The Ogham in 3D project is supported by an expert Advisory Panel including Professor Werner Nahm (Director of the School of Theoretical Physics at DIAS), Professor Fergus Kelly (School of Celtic Studies at DIAS), Damian McManus (Professor of Early Irish at Trinity College Dublin and author of A Guide to Ogam) and Fionnbarr Moore (Senior Archaeologist at the National Monuments Service, responsible for the recording and preservation of Ogham stones).
Dr Nora White is the Principal Investigator on the Ogham in 3D project and Jean-Francois Bucas, IT Systems Administrator at DIAS, is responsible for the design and development of the Ogham in 3D website. Funding for the current phase, focusing on ogham stones in state care under the supervision of the National Monuments Service, was made available by the Minister for Arts, Heritage and the Gaeltacht, Jimmy Deenihan. In October 2012 work began on this pilot project in collaboration with the Discovery Programme whose expertise in 3D capture and modelling has greatly benefited the project.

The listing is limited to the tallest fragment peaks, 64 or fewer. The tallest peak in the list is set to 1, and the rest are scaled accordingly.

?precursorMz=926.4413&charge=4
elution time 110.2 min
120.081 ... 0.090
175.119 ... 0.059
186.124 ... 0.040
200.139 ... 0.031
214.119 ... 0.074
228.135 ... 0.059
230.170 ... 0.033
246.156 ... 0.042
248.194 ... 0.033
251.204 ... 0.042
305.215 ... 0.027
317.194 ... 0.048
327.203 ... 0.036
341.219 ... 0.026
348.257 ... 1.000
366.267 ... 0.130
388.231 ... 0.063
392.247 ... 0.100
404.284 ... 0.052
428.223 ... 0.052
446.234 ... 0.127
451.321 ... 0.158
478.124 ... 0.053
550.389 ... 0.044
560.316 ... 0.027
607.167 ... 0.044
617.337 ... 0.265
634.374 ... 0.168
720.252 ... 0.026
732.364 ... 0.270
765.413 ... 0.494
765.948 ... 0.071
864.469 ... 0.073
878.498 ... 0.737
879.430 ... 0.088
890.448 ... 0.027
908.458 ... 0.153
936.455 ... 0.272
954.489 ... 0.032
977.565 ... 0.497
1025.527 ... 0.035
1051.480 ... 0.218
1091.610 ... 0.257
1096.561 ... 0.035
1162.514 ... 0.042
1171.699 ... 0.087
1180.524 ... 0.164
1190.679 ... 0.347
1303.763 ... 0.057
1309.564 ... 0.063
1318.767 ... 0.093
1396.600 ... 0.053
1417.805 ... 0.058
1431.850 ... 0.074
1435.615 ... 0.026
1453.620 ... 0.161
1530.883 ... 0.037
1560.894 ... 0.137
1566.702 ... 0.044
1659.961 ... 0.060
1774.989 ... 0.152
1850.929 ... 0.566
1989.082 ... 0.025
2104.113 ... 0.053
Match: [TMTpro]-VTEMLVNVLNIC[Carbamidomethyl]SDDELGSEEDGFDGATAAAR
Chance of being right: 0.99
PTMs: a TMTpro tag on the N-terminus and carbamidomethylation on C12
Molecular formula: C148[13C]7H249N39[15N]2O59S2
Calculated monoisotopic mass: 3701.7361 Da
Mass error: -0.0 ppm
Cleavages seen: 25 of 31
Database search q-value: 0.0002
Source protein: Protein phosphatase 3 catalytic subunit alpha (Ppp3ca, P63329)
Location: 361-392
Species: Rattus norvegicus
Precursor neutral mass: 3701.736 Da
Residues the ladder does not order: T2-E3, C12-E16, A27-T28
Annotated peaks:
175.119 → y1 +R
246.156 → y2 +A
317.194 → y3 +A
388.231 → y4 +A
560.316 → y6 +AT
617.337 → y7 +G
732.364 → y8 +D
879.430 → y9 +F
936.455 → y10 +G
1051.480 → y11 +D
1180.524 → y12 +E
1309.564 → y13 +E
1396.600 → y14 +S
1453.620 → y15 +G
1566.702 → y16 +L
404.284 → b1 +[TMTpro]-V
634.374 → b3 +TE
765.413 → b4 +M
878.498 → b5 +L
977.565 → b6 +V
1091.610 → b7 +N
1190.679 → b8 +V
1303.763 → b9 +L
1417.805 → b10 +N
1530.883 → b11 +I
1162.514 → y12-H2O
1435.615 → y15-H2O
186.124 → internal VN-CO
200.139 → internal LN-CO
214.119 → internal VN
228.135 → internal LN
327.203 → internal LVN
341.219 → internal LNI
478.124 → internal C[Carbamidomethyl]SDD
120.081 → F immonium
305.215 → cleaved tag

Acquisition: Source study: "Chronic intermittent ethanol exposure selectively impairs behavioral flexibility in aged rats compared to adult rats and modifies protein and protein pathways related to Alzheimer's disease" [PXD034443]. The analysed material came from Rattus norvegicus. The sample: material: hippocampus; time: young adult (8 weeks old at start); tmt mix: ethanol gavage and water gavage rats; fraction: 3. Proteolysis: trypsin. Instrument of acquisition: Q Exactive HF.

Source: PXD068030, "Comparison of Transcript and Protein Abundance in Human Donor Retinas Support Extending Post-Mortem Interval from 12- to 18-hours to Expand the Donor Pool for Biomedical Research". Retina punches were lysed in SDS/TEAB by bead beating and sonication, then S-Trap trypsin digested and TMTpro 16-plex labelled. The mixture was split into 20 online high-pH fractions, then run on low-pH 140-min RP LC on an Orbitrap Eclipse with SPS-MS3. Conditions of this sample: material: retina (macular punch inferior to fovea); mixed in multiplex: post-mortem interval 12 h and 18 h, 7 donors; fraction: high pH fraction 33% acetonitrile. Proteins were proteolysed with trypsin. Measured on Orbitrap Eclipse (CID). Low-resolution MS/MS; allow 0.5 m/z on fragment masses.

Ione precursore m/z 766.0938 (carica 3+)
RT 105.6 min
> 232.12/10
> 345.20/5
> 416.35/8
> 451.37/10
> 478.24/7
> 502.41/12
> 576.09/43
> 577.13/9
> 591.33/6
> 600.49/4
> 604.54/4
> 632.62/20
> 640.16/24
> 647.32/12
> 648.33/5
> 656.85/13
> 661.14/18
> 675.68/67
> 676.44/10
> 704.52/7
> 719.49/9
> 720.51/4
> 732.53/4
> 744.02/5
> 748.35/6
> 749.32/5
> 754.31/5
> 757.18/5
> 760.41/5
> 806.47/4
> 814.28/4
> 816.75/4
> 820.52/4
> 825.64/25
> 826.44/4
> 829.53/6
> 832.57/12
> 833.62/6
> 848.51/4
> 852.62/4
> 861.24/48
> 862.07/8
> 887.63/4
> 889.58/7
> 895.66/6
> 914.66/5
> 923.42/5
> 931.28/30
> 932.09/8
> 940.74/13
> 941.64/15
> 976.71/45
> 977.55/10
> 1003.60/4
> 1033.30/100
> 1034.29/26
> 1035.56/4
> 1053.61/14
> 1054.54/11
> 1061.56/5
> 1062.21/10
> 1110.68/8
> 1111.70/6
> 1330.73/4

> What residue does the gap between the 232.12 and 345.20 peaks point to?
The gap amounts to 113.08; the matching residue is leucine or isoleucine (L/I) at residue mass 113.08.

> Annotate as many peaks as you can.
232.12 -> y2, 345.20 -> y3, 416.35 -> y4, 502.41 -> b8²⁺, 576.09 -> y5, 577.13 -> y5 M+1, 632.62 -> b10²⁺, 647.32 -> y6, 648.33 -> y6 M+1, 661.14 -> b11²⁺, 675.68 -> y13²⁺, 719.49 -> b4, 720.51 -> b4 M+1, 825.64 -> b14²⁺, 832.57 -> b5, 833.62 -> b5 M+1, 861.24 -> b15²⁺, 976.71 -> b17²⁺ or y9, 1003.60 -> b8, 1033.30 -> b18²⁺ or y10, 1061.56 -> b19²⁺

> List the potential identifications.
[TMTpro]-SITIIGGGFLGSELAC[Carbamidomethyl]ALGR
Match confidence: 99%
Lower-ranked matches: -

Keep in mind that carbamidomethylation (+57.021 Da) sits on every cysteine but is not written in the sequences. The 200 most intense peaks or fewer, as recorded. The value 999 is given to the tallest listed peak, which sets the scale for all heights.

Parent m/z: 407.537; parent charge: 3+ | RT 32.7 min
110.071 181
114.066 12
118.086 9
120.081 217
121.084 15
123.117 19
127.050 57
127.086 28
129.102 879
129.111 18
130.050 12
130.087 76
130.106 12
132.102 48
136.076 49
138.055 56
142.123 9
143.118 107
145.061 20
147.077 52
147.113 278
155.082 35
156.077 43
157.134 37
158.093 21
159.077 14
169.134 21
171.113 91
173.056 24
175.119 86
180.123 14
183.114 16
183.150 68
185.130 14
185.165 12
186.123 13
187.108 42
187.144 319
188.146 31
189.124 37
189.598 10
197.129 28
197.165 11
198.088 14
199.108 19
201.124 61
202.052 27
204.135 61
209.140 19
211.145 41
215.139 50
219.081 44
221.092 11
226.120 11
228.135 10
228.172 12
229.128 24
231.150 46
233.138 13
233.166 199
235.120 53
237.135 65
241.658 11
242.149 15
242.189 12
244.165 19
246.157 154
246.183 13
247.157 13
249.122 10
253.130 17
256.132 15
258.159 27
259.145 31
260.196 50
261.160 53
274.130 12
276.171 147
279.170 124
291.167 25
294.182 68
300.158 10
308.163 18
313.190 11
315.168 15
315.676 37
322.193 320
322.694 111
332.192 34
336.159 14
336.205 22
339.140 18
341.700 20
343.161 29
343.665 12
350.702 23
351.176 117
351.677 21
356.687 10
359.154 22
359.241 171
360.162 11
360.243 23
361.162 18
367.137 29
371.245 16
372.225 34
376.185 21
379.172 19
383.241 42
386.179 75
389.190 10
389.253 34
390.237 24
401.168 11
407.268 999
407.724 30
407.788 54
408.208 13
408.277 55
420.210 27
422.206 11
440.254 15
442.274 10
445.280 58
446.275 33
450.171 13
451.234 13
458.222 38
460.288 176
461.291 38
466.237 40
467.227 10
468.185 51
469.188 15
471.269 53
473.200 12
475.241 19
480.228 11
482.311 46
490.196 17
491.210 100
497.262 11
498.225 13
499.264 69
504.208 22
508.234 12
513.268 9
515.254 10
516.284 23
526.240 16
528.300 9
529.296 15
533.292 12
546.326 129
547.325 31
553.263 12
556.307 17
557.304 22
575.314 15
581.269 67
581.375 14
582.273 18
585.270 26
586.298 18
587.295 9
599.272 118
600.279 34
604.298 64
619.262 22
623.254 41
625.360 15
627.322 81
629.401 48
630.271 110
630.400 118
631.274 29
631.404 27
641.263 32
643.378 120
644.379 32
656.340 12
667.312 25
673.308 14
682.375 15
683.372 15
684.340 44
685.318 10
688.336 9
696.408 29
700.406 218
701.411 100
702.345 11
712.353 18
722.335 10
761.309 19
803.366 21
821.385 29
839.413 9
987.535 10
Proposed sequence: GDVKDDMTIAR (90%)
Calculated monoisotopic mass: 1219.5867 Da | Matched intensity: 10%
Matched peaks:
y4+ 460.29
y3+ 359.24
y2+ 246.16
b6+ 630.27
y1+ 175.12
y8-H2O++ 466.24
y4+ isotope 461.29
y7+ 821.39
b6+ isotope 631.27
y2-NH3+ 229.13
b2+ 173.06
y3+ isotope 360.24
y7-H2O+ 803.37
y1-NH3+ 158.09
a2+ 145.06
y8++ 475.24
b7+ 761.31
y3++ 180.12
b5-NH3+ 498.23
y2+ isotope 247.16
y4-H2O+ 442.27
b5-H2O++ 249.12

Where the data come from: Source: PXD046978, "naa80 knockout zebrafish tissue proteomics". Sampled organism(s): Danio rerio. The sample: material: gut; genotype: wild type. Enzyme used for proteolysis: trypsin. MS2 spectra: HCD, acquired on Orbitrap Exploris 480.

The Ogham in 3D Project utilises portable, high-precision 3D scanning technology to record the Ogham inscriptions, which by their nature cannot be effectively captured by two-dimensional imaging. This method is totally non-contact, and therefore preferable to traditional invasive methods of capturing inscriptions on stones, such as rubbings or squeezes.
The data can then be used to create a 3D digital image of the Ogham stone, or even a reconstruction of a broken or damaged stone.
As well as offering new opportunities for the manipulation of the inscriptions, this provides the potential for improved interpretations. These detailed 3D images may also allow for analysis of tool markings and the techniques of individual stone masons. In some cases scanning can even highlight inscriptions no longer visible to the naked eye.
3D technology also allows for the creation of accurate replicas. Particularly vulnerable outdoor Ogham stones could be moved indoors to a safer environment, and replicas put in their place, which would have the advantage of preserving the archaeological landscape.
Project to digitise Ireland's ogham inscriptions and make 3d models of the ogham stones freely available online for purposes of research, education, etc